We’re ready for the general data protection regulation, are you?
The law is aimed at securing EU citizens’ personal data in a standardized way. It enforces companies - small businesses and enterprises alike - to comply with a comprehensive set of protection rules. It obligates them (every firm working with EU personal data, irrespective of its location) to audit regularly their data processing system and report, promptly, every failure and data breach.
Perfectial supports completely the EU parliament's decision to strengthen data security. We have always been committed to protecting client's records, we consider this new regulation a force for good, and we will go out of our way to comply fully with every aspect of this landmark piece of legislation.
What exactly does GDPR entail?
It puts an obligation on companies to be introspective and review carefully each procedure they have in place that concerns clients’ data. CEOs must reassess the way information is being collected and unveil to the public how each piece of data flows through their organization.
Transparency lies at the heart of GDPR and so does a user’s authority.
Companies can no longer assume consent when, for example, they want to send an email to a potential client. They can only use personal addresses (and other sensitive data) after explicitly being permissioned to do so: a user must actively opt-in to receive notifications and website disclaimers, no matter how detailed, will not suffice.
Besides, EU residents have a right to have their personal information deleted permanently from all company's databases.
As a data controller, how should you prepare to GDPR?
Works well for projects that:
- Raise a company-wide awareness of the GDPR, inform colleagues about rules and implications of the new law;
- Convey the severity of legislation’s impacts to the board; convince directors that resources must be put into transforming data processing activities;
- Seek legal advice to figure out precisely your firm’s obligations according to the GDPR;
- Check if you are required to appoint a Data Protection Officer;
- Set up procedures that enable detecting, investigating and reporting data breaches within 72 hours;
- Keep yourself (and your employees) updated on the amendments in the regulatory guidance (once it is available);
- Only work with software vendors (and other data processors) that provide an adequate level of data security.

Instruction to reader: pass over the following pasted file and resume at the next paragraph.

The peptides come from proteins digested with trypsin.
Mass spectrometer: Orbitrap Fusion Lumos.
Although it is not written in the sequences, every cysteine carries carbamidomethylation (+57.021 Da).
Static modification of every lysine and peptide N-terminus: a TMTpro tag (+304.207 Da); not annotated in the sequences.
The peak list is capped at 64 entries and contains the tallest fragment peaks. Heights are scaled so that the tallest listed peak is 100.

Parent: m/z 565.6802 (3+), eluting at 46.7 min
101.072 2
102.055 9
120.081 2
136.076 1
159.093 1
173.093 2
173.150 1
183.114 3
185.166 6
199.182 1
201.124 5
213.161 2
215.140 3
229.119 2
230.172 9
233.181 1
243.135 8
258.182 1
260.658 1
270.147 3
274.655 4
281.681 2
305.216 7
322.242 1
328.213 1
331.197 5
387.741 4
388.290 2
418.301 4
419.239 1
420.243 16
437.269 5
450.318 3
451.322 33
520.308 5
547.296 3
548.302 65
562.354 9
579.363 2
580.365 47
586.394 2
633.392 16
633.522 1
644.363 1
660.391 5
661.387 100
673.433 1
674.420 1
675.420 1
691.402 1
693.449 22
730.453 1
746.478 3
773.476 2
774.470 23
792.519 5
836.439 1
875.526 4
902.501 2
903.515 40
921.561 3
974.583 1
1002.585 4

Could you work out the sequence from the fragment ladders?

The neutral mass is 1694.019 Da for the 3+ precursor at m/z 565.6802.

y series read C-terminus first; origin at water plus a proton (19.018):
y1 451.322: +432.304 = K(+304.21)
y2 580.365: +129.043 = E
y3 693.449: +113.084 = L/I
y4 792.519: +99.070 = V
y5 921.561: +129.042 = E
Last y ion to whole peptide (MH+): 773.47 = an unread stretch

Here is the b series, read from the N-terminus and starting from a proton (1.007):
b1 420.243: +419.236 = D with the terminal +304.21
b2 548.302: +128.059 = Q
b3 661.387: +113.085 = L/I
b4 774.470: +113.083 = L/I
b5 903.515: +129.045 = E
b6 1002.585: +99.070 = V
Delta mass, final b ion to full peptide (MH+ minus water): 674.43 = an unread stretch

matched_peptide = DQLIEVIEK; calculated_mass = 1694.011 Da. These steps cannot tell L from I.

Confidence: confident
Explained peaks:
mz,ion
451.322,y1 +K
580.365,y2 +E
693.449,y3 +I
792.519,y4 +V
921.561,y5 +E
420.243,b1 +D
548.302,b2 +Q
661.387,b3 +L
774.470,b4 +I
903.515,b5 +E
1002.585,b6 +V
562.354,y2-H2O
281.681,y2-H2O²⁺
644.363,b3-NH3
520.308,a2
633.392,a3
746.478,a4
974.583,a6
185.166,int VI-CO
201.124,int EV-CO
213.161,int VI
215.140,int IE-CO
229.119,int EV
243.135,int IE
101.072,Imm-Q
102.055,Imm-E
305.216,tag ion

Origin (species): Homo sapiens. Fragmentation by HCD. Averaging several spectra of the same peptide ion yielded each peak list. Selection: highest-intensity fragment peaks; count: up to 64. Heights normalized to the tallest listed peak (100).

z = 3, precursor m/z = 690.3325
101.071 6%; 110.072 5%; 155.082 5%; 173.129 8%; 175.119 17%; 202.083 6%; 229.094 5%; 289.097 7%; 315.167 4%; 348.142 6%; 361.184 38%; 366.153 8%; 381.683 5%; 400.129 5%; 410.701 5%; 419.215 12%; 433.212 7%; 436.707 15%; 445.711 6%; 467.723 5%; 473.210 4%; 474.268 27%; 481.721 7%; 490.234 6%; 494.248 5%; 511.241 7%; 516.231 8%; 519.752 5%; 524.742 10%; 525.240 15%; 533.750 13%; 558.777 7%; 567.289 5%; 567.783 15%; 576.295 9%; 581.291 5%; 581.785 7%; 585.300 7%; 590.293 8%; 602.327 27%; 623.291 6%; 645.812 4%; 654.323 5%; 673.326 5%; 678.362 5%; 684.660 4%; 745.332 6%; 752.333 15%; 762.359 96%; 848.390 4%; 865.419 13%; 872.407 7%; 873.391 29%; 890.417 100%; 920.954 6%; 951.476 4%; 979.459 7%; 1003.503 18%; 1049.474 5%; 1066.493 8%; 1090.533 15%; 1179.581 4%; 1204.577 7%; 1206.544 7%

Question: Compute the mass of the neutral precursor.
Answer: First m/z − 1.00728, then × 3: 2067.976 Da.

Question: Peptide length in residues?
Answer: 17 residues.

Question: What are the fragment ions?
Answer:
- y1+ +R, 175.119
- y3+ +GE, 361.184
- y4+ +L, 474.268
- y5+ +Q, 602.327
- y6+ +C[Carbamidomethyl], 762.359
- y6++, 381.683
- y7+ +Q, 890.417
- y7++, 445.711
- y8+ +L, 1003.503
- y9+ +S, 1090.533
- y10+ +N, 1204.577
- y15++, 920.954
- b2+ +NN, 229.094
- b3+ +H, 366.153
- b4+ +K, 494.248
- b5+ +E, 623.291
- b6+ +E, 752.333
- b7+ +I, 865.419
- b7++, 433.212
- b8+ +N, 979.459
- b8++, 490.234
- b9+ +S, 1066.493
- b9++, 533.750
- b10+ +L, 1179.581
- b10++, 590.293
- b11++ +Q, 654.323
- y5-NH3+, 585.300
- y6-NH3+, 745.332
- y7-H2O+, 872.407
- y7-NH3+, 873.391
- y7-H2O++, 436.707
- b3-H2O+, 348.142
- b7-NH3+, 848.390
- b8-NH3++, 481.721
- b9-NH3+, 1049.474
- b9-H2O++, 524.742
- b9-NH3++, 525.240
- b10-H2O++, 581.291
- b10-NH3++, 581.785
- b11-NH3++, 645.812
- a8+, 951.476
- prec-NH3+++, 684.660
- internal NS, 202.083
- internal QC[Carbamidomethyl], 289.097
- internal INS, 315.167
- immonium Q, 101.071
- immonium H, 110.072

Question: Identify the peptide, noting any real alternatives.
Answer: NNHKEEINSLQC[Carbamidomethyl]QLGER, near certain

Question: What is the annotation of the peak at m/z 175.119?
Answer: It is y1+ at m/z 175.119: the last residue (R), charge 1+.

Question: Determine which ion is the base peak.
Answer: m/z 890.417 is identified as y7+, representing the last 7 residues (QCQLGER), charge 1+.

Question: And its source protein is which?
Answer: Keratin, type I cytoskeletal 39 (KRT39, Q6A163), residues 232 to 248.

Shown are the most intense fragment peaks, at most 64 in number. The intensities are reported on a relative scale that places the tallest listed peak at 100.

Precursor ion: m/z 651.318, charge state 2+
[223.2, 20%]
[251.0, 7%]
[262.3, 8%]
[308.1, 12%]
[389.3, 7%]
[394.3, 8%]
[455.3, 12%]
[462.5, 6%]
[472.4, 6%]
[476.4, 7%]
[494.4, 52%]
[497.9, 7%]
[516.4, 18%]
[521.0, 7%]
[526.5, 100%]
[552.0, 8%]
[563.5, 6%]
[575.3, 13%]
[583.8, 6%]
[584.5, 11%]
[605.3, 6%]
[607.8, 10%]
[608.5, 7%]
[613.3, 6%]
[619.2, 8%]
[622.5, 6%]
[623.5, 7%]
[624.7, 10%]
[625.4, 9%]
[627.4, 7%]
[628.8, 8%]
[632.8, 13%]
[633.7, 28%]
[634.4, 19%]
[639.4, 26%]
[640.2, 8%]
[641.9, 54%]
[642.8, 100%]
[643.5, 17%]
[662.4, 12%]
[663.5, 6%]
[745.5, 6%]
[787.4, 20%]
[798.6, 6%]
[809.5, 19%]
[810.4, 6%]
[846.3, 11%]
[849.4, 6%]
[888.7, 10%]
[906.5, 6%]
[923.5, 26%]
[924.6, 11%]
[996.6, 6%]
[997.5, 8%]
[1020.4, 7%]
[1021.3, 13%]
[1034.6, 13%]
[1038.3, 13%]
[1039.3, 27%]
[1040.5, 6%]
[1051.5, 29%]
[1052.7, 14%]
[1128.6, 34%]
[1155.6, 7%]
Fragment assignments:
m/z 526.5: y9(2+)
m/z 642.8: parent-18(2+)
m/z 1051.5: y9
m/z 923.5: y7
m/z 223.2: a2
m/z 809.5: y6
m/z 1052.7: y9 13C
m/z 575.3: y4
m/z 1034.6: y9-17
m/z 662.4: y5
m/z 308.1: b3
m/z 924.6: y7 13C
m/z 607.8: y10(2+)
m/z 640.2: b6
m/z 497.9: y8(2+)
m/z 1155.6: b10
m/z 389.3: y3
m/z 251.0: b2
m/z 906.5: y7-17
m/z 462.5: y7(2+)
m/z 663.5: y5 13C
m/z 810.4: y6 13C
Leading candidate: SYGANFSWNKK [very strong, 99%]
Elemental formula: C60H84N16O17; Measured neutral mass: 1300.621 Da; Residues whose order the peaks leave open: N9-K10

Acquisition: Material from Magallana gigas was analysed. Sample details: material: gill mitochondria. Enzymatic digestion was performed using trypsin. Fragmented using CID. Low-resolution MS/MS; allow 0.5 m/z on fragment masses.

What happens if I don’t comply?
Those failing to meet GDPR requirements might face substantial penalties. Namely, they might be forced to pay:
- 2% of their annual gross revenue or €10m (whichever is greater)
- 4% of their annual gross revenue or €20m (whichever is greater)
The severity of the penalty will depend on the nature of infringement.
The regulators might levy a fine in an amount that is the higher of 2% of company's annual turnover or €10m when a non-compliance has to do with technical measures such as breach notifications, etc.
If there’s a non-compliance with the core GDPR principles, say an infringement of clients’ rights or inadequate data processing, the fine amount will be the greater of 4% of a firm’s annual gross revenue or €20m.
How does Perfectial protect your data?
- We ensure the security of our office data infrastructure by implementing data protection frameworks;
- We use the anonymization and pseudo-anonymization techniques to de-identify data;
- We’ve updated company policies so that we’re capable of handling subject requests within the time frames introduced by the GDPR;
- We’ve assumed the Privacy By Design stance; our data processing activities, including re-engineering, are fully compliant with the GDPR;
- We’ve set up new breach notification procedures and adopted the tools necessary to investigate data compromises within a 72-hour notification period.
Though the GDPR will not come into full force until a year from now, we suggest strongly that you take action now. The road to compliance is no inconsiderable one and the sooner you take the first step, the more prepared you’ll be when May 25, 2018 finally strikes.